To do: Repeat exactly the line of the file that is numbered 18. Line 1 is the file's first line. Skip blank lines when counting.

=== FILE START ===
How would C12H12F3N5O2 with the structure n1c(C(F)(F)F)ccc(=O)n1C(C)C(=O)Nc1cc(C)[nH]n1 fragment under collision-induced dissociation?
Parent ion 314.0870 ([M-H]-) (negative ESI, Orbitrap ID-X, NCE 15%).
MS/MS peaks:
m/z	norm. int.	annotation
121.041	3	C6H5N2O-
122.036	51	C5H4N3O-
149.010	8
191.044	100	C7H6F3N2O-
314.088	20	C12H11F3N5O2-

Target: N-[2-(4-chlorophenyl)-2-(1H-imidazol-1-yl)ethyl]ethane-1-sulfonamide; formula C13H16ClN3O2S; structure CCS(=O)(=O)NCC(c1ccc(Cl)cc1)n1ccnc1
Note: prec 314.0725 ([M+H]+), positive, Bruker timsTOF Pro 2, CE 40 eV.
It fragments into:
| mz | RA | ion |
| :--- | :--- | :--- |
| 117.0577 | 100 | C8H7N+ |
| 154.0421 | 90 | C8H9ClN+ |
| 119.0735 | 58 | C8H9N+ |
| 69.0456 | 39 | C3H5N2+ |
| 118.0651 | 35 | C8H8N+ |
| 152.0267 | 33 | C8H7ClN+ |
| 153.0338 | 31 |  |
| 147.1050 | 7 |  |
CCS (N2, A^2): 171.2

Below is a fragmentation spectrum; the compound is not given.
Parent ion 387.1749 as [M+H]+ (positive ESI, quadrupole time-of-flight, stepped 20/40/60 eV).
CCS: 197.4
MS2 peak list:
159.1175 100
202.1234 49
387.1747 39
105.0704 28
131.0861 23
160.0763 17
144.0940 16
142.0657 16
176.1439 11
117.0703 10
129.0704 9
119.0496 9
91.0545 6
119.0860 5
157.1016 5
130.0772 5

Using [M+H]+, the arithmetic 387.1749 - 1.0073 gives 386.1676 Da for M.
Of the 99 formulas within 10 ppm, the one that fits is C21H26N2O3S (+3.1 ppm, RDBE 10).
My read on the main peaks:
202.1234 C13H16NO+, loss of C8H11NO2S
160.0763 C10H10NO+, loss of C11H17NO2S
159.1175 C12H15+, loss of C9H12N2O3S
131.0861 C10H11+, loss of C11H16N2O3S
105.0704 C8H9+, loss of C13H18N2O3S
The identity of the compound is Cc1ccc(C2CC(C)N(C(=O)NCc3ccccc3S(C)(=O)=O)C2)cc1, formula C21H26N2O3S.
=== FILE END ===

| 69.0456 | 39 | C3H5N2+ |